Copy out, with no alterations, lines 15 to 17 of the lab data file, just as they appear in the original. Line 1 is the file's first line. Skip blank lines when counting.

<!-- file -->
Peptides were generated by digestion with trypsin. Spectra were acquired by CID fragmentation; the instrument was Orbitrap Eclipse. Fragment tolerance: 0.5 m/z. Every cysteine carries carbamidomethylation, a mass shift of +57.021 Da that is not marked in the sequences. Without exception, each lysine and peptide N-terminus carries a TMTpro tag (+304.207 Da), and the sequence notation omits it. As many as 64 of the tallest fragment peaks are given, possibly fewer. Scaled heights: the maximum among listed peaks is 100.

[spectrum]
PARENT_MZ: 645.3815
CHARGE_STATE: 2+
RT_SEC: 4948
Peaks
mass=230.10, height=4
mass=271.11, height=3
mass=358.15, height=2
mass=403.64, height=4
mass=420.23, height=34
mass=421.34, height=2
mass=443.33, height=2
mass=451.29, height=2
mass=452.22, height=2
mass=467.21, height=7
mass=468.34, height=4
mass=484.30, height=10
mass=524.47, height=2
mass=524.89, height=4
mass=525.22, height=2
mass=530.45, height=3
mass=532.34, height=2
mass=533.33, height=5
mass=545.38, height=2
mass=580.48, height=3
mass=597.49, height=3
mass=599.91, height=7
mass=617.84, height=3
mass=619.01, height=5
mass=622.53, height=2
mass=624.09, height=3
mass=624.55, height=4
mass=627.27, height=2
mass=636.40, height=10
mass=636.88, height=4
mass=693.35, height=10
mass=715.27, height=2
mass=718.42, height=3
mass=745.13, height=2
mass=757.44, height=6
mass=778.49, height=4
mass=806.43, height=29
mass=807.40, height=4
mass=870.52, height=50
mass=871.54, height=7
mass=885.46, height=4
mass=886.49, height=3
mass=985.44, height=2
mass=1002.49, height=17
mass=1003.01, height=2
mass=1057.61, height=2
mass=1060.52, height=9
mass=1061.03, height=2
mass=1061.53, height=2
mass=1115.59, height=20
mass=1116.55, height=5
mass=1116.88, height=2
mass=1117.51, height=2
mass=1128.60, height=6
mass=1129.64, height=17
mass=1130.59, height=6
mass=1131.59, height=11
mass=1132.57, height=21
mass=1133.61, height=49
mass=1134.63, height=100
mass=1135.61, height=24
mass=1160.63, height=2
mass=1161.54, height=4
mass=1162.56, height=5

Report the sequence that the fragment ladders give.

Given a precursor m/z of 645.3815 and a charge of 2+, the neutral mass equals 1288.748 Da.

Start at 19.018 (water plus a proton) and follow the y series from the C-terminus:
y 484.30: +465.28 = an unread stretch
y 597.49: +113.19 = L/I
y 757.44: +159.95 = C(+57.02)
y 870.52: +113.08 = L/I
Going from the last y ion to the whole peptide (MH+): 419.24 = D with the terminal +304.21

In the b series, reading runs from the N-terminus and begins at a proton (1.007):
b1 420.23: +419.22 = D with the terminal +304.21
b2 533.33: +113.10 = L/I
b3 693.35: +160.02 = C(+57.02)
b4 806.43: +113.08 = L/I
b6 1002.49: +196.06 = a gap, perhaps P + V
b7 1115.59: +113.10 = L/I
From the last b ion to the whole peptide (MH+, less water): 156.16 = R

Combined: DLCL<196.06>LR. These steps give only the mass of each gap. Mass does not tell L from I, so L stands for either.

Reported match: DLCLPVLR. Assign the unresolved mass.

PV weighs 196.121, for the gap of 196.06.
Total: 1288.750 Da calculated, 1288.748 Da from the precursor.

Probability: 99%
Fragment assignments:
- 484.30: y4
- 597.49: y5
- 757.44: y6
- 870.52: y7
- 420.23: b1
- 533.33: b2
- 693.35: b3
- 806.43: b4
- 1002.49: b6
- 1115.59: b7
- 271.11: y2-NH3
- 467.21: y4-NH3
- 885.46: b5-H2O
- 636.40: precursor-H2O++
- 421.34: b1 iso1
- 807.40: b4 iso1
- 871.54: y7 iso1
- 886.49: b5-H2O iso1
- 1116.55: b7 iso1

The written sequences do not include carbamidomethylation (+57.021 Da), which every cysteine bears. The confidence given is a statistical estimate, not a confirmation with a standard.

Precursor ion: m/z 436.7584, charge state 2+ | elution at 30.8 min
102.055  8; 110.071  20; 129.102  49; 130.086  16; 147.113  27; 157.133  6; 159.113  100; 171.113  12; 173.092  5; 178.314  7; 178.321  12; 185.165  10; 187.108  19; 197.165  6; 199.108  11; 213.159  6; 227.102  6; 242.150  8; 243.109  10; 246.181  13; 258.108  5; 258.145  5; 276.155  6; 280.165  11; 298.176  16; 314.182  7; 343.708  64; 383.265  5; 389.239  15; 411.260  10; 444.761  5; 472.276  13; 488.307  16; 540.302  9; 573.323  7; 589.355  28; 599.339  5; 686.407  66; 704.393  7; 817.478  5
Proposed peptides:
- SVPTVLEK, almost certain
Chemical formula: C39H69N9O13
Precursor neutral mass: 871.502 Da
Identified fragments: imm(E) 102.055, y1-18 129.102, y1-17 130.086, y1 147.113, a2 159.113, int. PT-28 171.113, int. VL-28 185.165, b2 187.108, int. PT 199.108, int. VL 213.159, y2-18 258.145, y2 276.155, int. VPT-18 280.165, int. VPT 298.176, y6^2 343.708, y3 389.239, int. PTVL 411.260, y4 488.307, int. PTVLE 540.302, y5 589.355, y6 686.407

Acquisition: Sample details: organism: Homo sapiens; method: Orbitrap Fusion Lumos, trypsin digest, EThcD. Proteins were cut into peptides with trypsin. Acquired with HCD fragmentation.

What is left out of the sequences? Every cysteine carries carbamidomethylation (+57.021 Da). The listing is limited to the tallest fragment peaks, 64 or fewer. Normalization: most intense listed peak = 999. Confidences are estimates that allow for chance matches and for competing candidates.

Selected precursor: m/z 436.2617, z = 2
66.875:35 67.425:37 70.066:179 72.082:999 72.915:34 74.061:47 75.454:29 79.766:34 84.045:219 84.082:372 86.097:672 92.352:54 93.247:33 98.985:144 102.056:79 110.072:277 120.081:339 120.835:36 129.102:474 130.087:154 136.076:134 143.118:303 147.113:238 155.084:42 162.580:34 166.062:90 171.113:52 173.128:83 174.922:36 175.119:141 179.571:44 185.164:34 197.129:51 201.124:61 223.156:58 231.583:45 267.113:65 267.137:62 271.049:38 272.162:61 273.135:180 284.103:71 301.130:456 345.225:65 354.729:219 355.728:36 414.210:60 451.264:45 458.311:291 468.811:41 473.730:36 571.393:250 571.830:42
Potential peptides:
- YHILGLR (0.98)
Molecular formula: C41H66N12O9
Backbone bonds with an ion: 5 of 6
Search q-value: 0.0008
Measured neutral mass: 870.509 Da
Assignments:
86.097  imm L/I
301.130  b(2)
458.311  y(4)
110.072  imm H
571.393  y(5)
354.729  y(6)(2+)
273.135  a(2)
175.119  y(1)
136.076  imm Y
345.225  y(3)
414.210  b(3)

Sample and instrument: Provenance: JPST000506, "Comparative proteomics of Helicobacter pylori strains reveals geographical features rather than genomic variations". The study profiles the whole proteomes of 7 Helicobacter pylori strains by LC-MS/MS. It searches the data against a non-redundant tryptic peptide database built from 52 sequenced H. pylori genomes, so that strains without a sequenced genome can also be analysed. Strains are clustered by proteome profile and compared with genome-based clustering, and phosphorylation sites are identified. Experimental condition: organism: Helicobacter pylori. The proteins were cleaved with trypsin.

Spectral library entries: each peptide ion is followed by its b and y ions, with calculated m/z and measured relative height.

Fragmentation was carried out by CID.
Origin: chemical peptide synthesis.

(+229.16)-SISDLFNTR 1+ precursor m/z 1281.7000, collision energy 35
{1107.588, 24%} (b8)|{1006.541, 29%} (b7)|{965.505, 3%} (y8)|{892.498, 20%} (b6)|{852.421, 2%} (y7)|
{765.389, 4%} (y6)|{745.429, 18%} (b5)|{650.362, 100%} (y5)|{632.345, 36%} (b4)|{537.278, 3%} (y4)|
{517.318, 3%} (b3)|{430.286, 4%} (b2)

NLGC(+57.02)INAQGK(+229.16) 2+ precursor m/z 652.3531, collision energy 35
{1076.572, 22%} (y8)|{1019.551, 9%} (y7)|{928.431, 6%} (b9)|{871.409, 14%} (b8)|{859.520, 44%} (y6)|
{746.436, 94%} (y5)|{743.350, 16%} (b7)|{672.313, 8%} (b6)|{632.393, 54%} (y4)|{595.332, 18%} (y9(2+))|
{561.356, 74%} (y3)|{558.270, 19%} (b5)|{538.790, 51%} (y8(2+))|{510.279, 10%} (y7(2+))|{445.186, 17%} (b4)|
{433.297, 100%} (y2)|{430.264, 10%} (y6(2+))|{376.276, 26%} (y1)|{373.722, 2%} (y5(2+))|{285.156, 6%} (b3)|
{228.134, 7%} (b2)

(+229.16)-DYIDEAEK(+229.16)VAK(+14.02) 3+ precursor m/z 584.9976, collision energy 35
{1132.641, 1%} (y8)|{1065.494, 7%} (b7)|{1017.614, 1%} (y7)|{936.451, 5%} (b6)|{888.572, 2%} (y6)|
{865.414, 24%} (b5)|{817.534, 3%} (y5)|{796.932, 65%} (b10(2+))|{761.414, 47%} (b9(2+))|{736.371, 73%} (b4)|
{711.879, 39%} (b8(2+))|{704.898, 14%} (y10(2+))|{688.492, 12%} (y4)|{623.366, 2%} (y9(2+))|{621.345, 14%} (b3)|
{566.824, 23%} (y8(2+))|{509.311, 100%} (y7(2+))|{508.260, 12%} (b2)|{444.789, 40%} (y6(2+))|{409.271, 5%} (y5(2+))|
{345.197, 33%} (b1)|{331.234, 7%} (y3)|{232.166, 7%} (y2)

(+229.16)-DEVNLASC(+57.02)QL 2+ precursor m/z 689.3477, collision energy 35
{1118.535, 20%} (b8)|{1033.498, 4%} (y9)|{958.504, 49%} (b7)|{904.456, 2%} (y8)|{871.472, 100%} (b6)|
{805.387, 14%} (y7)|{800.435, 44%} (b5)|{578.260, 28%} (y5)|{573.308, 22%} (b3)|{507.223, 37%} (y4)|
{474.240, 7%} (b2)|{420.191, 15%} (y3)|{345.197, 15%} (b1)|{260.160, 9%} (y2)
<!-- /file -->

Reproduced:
mass=452.22, height=2
mass=467.21, height=7
mass=468.34, height=4